Race further magnifies the differences between each country’s culture and values when considering whether or not individuals wear masks. 

Li starts by explaining that during pandemics such as COVID-19, it is easy to associate items used for protection like masks, gloves and wipes with already being sick with the virus. 

Rachel Jiang
When others associate “China” with “virus,” it causes them to automatically think of China and Chinese people as a dangerous virus that threatens others

“Masks have been so symbolic of the pandemic,” Victor said. “A lot of news revolves around masks in a weirdly obsessive way. You see news about someone hoarding masks, or there aren’t enough masks, or a country is trying to get masks or people aren’t wearing masks. I think there’s going to be this permanent connotation of the pandemic that’s going to be attached to masks in the future.”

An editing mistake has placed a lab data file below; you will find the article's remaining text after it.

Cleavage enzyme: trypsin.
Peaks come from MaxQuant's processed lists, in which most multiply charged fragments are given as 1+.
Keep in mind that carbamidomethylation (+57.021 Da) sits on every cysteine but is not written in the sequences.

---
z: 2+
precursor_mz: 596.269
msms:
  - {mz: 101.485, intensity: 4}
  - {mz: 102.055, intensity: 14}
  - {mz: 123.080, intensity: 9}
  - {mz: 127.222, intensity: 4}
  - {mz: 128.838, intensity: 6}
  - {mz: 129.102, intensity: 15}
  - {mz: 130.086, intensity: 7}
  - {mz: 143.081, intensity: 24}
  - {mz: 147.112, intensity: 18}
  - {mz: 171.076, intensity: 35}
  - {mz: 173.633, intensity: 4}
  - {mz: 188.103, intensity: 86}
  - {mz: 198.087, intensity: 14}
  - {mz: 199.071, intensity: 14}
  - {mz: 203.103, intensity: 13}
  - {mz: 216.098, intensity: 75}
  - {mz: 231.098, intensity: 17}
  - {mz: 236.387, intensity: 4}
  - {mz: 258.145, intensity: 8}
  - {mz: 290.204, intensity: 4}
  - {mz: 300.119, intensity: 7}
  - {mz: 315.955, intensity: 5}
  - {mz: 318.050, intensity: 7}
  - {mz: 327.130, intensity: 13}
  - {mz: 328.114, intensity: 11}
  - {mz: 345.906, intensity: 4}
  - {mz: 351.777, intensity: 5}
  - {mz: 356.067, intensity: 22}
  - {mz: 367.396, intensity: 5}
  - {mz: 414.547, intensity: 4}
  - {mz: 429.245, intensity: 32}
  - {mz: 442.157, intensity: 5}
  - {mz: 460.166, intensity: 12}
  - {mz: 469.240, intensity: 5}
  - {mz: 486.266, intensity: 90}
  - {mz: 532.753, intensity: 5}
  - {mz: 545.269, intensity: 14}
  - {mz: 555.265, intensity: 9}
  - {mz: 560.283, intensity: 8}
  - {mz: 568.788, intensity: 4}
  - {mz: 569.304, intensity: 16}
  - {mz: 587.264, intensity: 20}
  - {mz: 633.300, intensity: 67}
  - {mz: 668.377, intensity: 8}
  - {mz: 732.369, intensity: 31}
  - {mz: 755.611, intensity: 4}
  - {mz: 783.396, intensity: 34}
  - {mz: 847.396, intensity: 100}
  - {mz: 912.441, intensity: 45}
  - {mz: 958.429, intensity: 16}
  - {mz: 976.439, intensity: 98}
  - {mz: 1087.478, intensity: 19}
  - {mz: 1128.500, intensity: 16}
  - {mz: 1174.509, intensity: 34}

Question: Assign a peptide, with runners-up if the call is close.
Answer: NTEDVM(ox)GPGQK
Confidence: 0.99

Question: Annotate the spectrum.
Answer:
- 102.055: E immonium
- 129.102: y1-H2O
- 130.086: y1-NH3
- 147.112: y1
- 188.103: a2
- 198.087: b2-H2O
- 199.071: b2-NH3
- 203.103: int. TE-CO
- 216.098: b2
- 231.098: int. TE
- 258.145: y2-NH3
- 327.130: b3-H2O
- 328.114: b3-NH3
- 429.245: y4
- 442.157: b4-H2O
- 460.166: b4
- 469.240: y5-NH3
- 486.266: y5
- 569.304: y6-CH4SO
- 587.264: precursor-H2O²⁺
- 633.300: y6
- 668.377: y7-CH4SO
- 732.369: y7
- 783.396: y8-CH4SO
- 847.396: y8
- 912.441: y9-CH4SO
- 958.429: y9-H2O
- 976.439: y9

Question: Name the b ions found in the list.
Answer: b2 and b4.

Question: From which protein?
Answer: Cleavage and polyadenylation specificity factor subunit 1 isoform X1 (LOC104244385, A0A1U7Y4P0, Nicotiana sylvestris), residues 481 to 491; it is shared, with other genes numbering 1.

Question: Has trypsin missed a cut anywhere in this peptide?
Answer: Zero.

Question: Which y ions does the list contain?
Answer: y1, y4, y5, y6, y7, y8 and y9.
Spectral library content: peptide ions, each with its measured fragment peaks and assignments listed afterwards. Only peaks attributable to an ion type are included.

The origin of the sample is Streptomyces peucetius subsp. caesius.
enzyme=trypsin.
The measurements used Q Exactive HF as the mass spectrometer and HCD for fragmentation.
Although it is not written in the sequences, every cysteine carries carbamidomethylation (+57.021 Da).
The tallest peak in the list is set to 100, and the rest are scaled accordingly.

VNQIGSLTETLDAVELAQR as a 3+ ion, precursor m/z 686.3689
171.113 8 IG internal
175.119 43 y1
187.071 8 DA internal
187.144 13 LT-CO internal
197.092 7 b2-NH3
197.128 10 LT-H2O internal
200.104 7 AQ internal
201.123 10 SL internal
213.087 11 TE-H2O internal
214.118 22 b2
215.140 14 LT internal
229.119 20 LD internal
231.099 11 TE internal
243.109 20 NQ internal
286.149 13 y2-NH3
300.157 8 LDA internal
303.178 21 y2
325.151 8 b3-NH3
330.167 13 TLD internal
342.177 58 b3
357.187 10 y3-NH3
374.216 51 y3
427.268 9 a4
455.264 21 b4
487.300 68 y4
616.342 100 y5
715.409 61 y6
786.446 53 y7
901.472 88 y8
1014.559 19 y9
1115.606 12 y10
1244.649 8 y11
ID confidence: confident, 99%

Since COVID-19 originated from Wuhan, China, Cheng feels that media coverage makes it easier for non-Asians to associate all individuals in China with the region, thus enforcing a negative stereotype. Because of this negative generalization, along with China limiting media coverage, it is easy for many to put the blame on the entire state of China. 

Li, Cheng and Choi believe that masks make it easy for non-Asians to implicitly associate viruses with Asian people because most Asians wear them. To prevent themselves from being targeted and discriminated against, Cheng believes that many individuals refrain from wearing masks. 

“[Wearing a mask] would draw more attention towards [Asians or Asian Americans] and heighten the bias against them,” Cheng said. “[When others] associate [masks] with the general race of Chinese people, then, they’ll turn a blind eye; [but] what they’re doing is actually wrong and that stereotype is not true.”